MARTIN: I'm sorry, Bill. You just don't have a problem with the language. You have a problem with the policy.

Prof. HING: That's right, because part of the policy is driven by this elitist category of favoring people with certain language abilities, but also higher education. And you would think, wow, well, we should encourage people to come here with higher education. The problem with that is that there is no connection between who will come in under the point system and whether or not, in fact, we need those workers. If you take Canada's point system, there are many stories of Ph.D.s who got into Canada with a point-based system who are driving cabs because there's no connection between…

Ms. MORENO: Well, this - (unintelligible) that have those…

Prof. HING: …their degrees and the jobs that they can now hold.

MARTIN: Lupe?

Ms. MORENO: …those high points then they shouldn't be let in. If we do not need those workers, then why let them in at all. We do need people that want and know our language before they get here. Right now in California, we are not only paying for interpreters to go to private hospitals and doctors, it's the law now that they need interpreters. So we as taxpayers are paying for those interpreters. And if they get into trouble and need assistance in the court, they have to have interpreters, which we're paying like $50 an hour or more for each person that needs interpreters.

MARTIN: Bill, what about Lupe's point that if people are driving cabs then maybe there's a mismatch between their skills and the needs of the country and it just needs to be readjusted, but it's not a matter of the policy to begin with. What do you say?

Prof. HING: Well, that's the problem is that who's going to develop that policy, the federal government? They're going to be the ones that decide where our needs are. The government over and over again screws that kind of judgment up. We should be leaving this in the hands of employers when it comes to merit.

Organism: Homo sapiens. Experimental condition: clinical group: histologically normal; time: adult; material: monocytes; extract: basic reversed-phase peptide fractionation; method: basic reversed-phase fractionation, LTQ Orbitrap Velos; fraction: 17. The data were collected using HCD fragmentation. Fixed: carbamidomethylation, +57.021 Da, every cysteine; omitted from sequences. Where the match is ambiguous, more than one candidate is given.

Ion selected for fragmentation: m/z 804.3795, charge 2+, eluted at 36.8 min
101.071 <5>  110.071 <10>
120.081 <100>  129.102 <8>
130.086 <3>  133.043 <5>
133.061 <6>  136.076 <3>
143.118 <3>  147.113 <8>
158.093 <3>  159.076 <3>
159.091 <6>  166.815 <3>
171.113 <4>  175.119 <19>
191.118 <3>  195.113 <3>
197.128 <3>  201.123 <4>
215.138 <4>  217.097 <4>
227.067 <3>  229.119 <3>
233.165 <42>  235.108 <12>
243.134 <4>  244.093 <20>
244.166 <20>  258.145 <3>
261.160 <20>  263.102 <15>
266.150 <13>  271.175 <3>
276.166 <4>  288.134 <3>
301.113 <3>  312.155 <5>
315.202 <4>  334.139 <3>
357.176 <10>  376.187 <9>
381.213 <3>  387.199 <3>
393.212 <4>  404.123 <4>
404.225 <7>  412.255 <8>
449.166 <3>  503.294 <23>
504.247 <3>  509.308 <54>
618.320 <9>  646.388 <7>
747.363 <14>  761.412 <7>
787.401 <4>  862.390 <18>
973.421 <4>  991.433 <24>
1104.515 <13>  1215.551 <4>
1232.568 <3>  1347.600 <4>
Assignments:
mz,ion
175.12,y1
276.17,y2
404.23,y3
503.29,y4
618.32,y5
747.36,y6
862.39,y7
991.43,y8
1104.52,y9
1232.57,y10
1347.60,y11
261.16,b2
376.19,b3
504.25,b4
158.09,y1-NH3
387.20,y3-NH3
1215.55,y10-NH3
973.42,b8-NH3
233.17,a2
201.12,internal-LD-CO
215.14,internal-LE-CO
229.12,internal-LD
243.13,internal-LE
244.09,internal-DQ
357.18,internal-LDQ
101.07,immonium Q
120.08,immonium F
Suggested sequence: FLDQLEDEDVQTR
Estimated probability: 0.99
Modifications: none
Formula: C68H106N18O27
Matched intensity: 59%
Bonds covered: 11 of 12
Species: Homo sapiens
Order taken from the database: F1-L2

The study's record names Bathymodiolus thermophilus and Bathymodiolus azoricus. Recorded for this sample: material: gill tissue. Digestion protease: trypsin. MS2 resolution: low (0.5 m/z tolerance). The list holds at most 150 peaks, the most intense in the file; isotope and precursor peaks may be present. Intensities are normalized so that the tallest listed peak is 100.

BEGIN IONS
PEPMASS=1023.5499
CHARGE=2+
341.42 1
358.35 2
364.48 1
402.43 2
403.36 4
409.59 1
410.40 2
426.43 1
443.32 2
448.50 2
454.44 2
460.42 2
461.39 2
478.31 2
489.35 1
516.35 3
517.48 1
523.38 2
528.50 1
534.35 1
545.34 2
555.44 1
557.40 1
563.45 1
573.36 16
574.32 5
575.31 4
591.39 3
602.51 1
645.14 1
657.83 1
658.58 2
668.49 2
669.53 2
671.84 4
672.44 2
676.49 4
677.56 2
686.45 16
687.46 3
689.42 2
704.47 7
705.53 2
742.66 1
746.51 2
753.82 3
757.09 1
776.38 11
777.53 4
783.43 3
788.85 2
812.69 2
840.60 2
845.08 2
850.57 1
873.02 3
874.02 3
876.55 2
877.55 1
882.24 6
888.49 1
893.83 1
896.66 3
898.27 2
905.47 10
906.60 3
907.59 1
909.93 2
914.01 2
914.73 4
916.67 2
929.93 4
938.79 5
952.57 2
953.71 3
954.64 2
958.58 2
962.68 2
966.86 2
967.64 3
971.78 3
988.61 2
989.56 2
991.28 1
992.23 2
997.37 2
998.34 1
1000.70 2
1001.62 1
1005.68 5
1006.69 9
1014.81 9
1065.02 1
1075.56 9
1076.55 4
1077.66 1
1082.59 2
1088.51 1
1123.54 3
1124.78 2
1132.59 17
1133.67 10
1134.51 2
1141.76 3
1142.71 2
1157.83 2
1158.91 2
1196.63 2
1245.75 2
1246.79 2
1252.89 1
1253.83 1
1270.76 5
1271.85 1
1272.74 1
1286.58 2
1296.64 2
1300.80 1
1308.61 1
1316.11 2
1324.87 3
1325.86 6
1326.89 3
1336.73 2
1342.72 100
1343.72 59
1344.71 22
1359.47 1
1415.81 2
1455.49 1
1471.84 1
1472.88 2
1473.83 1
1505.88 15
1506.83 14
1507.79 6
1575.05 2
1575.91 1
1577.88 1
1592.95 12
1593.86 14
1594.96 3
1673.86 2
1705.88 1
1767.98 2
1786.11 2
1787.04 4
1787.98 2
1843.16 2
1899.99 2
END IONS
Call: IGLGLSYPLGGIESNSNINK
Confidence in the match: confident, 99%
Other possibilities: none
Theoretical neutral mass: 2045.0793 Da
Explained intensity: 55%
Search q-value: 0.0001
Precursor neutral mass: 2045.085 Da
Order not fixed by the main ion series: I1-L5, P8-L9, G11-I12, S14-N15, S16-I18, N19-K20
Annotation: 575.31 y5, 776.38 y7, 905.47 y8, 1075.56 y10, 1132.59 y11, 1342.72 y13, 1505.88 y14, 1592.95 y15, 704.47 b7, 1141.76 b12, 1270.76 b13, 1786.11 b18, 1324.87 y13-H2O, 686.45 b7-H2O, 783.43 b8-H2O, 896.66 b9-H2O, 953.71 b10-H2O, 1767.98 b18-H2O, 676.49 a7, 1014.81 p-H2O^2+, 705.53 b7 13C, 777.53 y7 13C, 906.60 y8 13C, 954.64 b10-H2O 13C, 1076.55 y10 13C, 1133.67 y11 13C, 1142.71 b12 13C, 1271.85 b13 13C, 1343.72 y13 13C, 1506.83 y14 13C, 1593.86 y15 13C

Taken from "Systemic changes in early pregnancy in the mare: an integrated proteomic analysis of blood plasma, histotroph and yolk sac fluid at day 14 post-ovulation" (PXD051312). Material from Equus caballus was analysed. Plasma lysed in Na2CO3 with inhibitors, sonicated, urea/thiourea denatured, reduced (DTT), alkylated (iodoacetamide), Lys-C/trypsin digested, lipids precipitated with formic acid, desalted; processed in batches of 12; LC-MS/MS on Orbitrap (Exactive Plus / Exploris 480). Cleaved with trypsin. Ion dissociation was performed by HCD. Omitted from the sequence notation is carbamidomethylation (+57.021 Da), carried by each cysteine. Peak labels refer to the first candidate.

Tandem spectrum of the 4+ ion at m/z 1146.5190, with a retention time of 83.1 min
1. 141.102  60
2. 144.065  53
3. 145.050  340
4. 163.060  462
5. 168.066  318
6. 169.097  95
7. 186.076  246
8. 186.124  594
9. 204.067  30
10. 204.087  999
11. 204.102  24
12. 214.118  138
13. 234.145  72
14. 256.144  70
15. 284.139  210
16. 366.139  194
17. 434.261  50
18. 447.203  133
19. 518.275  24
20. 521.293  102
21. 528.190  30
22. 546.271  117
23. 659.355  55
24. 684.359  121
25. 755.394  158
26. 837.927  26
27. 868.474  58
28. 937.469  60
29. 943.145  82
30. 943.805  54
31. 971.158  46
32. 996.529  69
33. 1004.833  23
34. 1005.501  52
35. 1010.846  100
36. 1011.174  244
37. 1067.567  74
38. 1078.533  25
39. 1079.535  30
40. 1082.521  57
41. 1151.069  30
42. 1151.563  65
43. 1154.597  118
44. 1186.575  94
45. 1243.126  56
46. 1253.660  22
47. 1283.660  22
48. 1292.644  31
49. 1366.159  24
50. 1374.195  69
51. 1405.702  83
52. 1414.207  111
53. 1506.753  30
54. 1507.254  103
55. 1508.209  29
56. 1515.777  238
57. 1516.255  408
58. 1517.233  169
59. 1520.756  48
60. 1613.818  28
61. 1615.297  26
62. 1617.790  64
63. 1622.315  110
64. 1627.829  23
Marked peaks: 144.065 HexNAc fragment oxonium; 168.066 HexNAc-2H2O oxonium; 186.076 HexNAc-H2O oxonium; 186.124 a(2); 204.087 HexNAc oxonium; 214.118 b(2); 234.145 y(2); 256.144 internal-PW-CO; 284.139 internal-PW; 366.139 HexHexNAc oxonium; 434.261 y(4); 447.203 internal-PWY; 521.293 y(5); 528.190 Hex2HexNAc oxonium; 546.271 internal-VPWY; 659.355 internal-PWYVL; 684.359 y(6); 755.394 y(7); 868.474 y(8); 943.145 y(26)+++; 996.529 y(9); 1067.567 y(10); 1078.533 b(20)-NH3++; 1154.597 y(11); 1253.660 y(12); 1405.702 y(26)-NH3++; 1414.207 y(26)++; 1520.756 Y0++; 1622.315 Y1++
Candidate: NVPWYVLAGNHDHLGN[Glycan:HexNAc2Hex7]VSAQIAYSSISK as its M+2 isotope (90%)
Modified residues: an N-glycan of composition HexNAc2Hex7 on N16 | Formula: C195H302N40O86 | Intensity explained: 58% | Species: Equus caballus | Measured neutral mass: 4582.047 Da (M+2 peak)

MARTIN: What about the point that Lupe made earlier, which is that there are social costs to bringing people to the country who don't have certain minimum skills, including language, and that those costs should be recognized, that society has a right to decide that it doesn't chose to pay those costs? What do you say about that?

Prof. HING: As I said, society has a right to make whatever decisions it wants through its federal government. But the problem is how do we define cost. For generations we've allowed people in who don't speak English. But guess what, they come here and learn, and certainly their children do and they become contributors. Nobody disputes that.

And in terms of the actual taxpayers cost that was alluded to, we can't forget that immigrants, including undocumented immigrants, are taxpayers. And every single study that has looked at the tax contributions of immigrants documented and undocumented have all verified that they put more into the system than they ever take back in benefits…

MARTIN: Are you saying…

Prof. HING: …including schools.

MARTIN: Bill, at the end of the day, are you making a moral argument or an economic argument?

Prof. HING: Oh, I can make both. I think that we ought to do the right thing and recognize that families are valued and that they give us so much in terms of benefits at home, but also outside in industry. But economically, it's crazy because immigrants put in much more than they take out. They're taxpayers.

Ms. MORENO: I disagree.

Prof. HING: They're consumers. They create jobs by their consumption. They are every bit a part of the economic fabric of the country. So I believe that on both fronts, economically and socially, we benefit greatly from immigrants.

MARTIN: Lupe?

Ms. MORENO: Well, I believe that families are the greatest thing in the world, but we have to worry about our families. We have a moral obligation to the citizens of this nation to take care of our citizens. And right now in California, we are actually putting our citizens to one side to help the illegal immigrant community, plus also the legal community that comes in and does not know English.

We are actually having ballots in all kinds of languages. I think it's up to six or seven at this point, when they are supposed to know English to become an American, but they are asking for ballots in different languages.